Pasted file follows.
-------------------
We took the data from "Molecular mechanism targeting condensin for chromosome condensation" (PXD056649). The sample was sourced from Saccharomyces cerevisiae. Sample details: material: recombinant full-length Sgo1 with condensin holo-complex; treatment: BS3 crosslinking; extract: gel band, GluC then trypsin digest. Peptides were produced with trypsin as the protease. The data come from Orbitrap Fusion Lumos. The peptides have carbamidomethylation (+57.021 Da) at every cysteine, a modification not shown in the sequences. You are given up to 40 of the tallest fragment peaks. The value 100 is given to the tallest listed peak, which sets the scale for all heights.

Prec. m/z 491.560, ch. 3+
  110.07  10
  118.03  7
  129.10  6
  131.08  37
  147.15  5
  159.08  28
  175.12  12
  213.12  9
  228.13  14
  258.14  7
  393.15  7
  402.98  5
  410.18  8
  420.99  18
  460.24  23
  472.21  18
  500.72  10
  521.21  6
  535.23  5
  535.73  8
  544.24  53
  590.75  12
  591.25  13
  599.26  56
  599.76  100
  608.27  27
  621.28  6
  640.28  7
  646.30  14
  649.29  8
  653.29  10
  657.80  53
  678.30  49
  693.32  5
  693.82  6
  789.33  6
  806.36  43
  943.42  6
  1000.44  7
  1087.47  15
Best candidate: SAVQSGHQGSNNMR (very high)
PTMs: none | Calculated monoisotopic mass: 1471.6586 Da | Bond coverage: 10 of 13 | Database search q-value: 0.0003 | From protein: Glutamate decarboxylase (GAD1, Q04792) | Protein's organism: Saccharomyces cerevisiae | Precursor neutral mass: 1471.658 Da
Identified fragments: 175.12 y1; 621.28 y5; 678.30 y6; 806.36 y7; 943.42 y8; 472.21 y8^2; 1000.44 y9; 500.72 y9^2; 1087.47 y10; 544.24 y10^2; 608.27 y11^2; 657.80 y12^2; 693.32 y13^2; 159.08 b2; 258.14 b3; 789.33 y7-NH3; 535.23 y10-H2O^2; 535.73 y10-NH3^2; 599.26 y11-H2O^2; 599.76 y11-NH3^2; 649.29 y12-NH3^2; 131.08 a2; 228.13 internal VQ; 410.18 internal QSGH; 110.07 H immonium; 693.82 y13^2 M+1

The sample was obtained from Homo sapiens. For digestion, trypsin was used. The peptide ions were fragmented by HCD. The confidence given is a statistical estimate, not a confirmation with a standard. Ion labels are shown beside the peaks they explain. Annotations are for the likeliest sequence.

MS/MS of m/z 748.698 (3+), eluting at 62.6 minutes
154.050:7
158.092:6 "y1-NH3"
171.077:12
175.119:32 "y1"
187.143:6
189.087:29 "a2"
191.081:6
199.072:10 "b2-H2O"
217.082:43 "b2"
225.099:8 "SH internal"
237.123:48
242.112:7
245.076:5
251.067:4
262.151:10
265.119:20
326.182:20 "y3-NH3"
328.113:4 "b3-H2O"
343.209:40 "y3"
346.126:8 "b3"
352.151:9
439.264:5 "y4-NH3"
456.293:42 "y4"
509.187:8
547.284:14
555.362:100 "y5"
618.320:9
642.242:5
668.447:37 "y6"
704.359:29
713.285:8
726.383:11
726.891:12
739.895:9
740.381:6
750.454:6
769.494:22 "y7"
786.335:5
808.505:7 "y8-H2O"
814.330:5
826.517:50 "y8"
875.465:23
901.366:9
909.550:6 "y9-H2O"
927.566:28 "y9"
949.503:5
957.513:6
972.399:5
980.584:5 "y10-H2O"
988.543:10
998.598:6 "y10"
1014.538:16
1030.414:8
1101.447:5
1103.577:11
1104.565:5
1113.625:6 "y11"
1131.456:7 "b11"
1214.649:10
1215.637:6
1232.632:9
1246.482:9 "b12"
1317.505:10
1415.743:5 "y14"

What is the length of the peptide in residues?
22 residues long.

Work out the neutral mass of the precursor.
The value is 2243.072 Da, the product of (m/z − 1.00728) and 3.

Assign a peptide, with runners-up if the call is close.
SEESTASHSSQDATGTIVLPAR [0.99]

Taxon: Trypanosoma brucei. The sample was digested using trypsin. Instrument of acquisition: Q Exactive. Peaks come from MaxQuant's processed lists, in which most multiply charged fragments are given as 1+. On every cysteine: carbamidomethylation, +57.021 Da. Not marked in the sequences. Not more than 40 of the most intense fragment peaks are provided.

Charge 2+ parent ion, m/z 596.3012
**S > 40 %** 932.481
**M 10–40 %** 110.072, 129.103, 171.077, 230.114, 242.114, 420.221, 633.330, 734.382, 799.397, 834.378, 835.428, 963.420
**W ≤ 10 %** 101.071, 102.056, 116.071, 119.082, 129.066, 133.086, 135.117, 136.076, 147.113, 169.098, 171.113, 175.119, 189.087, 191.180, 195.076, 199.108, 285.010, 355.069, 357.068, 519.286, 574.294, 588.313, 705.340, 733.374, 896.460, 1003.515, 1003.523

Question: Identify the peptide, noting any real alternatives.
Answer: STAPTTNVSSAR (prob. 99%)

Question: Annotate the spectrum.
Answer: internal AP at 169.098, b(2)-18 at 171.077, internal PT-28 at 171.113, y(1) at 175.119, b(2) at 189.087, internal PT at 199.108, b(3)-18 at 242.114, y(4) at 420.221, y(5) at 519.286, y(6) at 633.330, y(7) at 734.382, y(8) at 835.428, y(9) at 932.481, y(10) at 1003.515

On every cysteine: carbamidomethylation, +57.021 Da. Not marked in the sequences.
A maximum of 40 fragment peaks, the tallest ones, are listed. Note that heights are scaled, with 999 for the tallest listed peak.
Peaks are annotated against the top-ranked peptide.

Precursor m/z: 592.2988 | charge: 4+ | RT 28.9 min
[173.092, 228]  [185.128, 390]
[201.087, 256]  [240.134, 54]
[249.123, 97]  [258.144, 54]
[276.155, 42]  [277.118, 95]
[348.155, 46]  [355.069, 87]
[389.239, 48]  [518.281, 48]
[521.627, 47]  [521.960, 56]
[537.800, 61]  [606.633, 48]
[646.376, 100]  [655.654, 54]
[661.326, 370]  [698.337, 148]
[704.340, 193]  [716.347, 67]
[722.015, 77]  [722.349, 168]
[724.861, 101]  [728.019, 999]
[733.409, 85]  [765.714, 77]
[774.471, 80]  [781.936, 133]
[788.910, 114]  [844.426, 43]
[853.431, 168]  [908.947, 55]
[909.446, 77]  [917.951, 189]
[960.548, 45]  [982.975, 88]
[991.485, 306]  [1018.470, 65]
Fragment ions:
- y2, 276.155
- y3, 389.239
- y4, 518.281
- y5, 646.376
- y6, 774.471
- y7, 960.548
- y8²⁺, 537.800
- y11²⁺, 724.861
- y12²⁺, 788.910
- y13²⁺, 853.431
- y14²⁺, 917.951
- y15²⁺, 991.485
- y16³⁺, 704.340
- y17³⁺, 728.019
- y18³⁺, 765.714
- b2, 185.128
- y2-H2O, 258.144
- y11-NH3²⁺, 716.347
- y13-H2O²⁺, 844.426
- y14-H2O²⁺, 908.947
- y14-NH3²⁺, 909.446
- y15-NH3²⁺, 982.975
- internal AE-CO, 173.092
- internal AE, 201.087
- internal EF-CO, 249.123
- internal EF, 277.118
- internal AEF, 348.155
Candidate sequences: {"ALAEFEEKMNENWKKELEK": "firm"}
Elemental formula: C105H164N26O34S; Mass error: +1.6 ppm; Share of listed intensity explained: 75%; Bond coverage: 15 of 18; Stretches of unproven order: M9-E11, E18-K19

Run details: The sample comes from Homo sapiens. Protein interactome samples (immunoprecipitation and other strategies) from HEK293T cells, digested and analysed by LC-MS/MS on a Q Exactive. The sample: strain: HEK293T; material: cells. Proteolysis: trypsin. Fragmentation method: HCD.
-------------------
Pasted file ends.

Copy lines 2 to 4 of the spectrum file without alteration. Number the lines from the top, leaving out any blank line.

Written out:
Prec. m/z 491.560, ch. 3+
  110.07  10
  118.03  7